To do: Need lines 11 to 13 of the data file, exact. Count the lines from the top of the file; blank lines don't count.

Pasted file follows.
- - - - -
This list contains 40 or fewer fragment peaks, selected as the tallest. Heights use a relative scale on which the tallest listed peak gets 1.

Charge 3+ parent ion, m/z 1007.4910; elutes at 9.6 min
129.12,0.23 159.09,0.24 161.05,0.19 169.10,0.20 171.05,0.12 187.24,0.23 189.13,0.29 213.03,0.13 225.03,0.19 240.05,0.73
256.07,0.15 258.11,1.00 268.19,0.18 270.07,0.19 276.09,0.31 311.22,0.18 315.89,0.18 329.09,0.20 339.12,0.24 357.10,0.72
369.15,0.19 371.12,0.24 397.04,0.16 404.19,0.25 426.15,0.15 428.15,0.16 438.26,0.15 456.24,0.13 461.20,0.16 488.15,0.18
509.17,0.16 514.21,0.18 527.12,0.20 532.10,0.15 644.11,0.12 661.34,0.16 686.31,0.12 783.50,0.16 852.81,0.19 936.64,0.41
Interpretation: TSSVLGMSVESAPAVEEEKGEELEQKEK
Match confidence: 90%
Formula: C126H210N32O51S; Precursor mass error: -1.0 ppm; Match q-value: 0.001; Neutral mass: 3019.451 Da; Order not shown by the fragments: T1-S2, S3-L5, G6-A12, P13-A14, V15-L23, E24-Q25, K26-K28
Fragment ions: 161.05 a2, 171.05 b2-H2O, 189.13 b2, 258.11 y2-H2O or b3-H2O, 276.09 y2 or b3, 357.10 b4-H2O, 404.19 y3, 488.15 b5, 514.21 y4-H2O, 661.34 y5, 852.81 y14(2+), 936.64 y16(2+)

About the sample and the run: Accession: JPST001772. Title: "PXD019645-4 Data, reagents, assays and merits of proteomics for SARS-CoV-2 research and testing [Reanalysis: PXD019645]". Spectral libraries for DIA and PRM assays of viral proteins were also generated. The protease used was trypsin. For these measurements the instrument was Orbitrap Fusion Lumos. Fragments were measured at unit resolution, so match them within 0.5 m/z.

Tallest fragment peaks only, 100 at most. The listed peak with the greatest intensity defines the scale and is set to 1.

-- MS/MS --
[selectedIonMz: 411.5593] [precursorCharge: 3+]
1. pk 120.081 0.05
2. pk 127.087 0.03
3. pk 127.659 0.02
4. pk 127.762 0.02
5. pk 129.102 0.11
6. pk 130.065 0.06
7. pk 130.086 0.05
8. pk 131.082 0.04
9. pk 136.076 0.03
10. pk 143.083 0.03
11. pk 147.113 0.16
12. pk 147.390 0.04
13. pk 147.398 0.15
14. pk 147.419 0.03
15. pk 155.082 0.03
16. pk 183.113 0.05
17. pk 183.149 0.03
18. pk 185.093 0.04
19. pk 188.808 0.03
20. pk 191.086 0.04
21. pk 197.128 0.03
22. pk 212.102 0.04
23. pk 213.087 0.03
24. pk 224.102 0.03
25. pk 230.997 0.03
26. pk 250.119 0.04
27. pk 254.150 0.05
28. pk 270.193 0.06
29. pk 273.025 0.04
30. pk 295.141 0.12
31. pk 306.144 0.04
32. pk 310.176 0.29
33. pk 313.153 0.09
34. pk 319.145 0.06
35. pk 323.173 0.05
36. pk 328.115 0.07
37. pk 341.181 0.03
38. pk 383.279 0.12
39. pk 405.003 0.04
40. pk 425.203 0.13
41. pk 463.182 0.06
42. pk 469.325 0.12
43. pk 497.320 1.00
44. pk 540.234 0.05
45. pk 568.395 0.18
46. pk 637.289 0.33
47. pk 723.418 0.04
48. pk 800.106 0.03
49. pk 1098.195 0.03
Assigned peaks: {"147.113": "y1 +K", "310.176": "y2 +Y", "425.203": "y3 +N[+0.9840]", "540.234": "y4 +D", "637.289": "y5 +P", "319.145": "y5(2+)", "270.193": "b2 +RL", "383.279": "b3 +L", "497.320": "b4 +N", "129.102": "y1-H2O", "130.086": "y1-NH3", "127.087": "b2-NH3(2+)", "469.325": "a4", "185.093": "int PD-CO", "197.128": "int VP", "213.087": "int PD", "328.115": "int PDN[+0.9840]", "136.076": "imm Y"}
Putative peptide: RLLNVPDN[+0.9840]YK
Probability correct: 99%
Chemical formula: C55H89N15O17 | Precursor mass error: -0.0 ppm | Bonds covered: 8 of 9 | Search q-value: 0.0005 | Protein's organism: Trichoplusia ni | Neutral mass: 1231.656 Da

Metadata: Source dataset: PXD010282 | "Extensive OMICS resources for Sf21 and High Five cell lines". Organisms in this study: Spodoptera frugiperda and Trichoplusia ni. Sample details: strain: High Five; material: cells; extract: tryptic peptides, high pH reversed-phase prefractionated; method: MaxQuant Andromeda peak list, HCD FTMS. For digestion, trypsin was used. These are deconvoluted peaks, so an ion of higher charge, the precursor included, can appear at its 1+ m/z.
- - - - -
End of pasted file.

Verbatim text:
About the sample and the run: Accession: JPST001772. Title: "PXD019645-4 Data, reagents, assays and merits of proteomics for SARS-CoV-2 research and testing [Reanalysis: PXD019645]". Spectral libraries for DIA and PRM assays of viral proteins were also generated. The protease used was trypsin. For these measurements the instrument was Orbitrap Fusion Lumos. Fragments were measured at unit resolution, so match them within 0.5 m/z.

Tallest fragment peaks only, 100 at most. The listed peak with the greatest intensity defines the scale and is set to 1.

-- MS/MS --